Refurban Leads The Charge In (Sexy!?) Tire Recycling

Driving around Memphis these days, especially off the Poplar corridor, you might see something puzzling: 


Tires dropped here and there or dumped in large quantities. These tires, left by small haulers trying to avoid a disposal fee, litter neighborhoods across the city. They not only are unsightly but also foster unhealthy conditions by retaining water that becomes a breeding ground for mosquitos. The tires also represent valuable materials that can be used if collected properly and recycled. 

Recently, there have been strategies to collect these tires for a higher use. Devin James (AKA the sexiest man in recycling) launched Refurban in 2017 on Florida Street in South Memphis at the former Kroger Bakery. This 77,000-square-foot facility is where James is bringing his vision of upcycling, repurposing and recycling materials to life. Although his facility works with companies to process materials such as cardboard, some plastics and other items, his recent focus has turned to tires. 

Devin James with Mike Meister of Tennessee State Parks (left).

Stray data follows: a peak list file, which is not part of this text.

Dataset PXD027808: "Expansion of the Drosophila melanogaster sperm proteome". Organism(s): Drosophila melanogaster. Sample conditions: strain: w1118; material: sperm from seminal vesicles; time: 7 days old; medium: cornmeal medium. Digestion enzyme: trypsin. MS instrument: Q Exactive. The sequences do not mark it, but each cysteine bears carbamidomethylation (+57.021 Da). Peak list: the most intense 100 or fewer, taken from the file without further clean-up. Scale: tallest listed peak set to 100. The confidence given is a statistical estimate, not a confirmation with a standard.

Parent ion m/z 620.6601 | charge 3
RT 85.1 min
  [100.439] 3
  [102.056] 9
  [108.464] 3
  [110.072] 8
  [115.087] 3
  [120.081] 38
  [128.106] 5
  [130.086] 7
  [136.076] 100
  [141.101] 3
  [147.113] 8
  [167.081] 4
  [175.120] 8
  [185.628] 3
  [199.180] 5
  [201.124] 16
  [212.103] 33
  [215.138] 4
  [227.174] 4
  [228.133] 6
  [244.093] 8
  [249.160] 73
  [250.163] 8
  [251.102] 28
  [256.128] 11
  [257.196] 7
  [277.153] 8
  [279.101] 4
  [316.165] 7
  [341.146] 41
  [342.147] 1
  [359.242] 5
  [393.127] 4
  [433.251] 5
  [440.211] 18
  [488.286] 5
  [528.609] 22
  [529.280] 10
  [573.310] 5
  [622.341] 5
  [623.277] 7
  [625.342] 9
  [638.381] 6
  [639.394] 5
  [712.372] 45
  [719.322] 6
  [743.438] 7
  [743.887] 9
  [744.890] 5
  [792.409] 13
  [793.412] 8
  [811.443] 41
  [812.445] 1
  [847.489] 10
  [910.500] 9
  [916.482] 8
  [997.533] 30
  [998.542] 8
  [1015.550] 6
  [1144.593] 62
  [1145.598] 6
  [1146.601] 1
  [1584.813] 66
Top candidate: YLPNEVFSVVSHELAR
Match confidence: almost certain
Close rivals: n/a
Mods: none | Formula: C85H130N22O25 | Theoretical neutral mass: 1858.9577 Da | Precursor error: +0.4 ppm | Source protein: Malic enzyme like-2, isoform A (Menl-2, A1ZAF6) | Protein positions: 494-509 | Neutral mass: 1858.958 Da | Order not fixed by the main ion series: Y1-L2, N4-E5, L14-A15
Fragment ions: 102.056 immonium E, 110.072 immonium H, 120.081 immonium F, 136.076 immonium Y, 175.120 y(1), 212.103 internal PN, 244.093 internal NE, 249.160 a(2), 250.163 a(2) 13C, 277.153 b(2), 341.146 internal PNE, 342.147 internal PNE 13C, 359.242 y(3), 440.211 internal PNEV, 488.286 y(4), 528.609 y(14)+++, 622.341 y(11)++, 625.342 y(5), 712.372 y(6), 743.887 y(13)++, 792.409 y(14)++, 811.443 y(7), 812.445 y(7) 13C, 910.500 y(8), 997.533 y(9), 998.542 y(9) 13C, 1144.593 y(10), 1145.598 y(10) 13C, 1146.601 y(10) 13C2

In January, James launched the first of a series of tire roundups with Tennessee State Parks, Tennessee Department of Transportation (TDOT), Tennessee Department of Environment and Conservation (TDEC) and other partners on MLK Day of Service. This effort, known as Tires to Trails, will utilize up to 36,000 dumped tires from Shelby County that will be recycled and processed into a porous paving surface for the new bike and pedestrian trails at TO Fuller Park. These tires were shipped to East Tennessee to a recycling center for processing. 

Additionally, Refurban became a strategic partner with the City of Memphis and Shelby County for their tire redemption program in January. This program paid individuals $1 per tire for collecting dumped tires throughout this city. The two-day event yielded over 55,000 tires that will be shipped to a recycling facility in Alabama and made into other useful materials. 

Refurban was ground central for both events, but James isn’t stopping there.

Currently, there is no tire recycling center in West Tennessee, which means tires must be shipped out of state or to East Tennessee. Shipping tires is not the best environmental option and results in a lost opportunity for job growth here locally.

Memphis needs its own tire recycling center and Refurban is determined to be that center. James is now working with these same City of Memphis partners on a funding strategy to purchase a tire shredder for his operation. 

If Refurban is successful in obtaining the necessary funds needed for equipment, it could fill a void in the local and regional market and grow James’s business in the South Memphis community. This would be a win for the city and county tire programs and for Refurban, who employs at-risk youth and ex-offenders.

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